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Kenny Chesney Hemingway’s Whiskey Review

Album. Released 2010.  

BBC Review

The platinum-seller’s latest LP is a perfect slice of contemporary country.

David Quantick 2010

Country music may well be descended from folk music and the traditional styles of the UK, but in the past half-century or so it’s strayed so far from those roots that it’s become little more than a chunky kind of pop made by people in very clean hats.

But this isn’t the reason why it’s enormous in the USA and almost a commercial non-entity everywhere else. That may be because country is the most American form of music of all – which, for a nation that also invented jazz, hip hop, rockabilly, soul, disco and house, is really saying something. Modern country’s themes are also very far from the idiocy of pop and the bravado of rock. It deals with relationships gone wrong, the importance of family, pride in one’s upbringing and – perhaps most grown-up of all – the general sadness of adult life in general. No wonder indie kids don’t like it. And no wonder this new album from Kenny Chesney will sell like dead horses in the UK but enjoy immense success in America.

Kenny Chesney is a very big country star in his homeland, where his breezy style and hits like You Had Me from Hello fit the C’n’W radio mainstream snugly. Several of his albums have reached multi-platinum status. But the likelihood is that fans of both alt-country and old country won’t enjoy Chesney’s music, which is anthemic, guitar-heavy and often maudlin. But he is something of an epitome of modern country – melodic, truthful, and very real of working-class American culture. Chesney wears these contemporary traits exceptionally well.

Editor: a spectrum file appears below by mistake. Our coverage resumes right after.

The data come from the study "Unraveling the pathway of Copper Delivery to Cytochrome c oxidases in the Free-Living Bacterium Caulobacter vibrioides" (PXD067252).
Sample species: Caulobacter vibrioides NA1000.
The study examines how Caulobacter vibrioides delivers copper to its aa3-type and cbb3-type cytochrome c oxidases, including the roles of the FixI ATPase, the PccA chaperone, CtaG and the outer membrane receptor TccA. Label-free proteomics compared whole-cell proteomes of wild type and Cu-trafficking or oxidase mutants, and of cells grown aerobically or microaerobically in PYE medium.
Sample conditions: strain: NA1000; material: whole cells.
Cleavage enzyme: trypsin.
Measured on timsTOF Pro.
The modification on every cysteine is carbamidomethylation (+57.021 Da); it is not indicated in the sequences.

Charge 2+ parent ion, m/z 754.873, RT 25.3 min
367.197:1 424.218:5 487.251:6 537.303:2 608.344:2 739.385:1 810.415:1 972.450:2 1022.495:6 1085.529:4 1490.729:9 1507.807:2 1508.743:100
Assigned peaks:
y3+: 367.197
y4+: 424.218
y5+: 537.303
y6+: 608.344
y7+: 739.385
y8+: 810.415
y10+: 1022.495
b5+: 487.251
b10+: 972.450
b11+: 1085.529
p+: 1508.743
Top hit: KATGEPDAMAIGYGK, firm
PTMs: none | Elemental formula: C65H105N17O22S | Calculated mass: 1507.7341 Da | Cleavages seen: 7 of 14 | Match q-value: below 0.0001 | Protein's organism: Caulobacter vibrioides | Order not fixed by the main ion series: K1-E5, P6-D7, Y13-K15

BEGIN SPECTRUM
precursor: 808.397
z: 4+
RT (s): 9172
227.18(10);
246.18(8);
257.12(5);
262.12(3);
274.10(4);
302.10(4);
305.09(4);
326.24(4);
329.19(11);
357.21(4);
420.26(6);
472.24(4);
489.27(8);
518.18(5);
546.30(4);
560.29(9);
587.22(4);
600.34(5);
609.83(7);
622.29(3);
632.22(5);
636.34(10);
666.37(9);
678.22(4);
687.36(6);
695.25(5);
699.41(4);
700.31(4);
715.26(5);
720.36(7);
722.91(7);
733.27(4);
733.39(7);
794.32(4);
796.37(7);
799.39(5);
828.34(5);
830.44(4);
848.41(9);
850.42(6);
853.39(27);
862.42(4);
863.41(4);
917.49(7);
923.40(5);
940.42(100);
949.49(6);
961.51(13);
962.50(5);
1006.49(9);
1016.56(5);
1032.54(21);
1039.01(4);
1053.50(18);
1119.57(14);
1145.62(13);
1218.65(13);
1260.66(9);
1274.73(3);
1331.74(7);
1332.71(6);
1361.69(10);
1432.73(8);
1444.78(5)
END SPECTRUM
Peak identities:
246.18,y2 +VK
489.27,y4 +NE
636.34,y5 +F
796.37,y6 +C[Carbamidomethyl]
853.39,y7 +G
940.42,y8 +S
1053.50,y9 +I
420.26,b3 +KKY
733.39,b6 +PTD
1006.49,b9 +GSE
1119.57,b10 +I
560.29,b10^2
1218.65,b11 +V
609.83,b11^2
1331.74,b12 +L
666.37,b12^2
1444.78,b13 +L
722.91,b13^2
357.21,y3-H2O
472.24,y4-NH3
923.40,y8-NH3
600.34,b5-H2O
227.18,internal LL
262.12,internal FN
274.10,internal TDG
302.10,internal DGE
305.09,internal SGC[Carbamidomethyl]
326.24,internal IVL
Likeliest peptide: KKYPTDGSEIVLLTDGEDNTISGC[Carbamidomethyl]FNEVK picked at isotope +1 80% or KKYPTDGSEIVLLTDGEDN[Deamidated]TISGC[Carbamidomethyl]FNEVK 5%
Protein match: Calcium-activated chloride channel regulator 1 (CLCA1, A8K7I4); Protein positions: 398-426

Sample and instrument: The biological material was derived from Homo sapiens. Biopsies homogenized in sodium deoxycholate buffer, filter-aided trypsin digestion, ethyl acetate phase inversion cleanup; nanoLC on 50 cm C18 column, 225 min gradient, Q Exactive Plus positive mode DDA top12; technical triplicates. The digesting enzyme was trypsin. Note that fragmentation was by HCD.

There’s a pleasing melancholy to the stateside hit single The Boys of Fall, a hymn to high school football that Radiohead are unlikely to ever attempt, while Small Y’all – a duet with the legendary George Jones – has a bounce traceable right back to the days of Western swing. A second duet with Grace Porter, You and Tequila, has a pleasantly lazy feel, while the title-track seems to have strayed over the border from Mexico.

This is intelligent, agreeable, highly tuneful and engagingly thoughtful. You can keep your bearded lads pretending to be The Band, because by today’s country standards this is the real thing.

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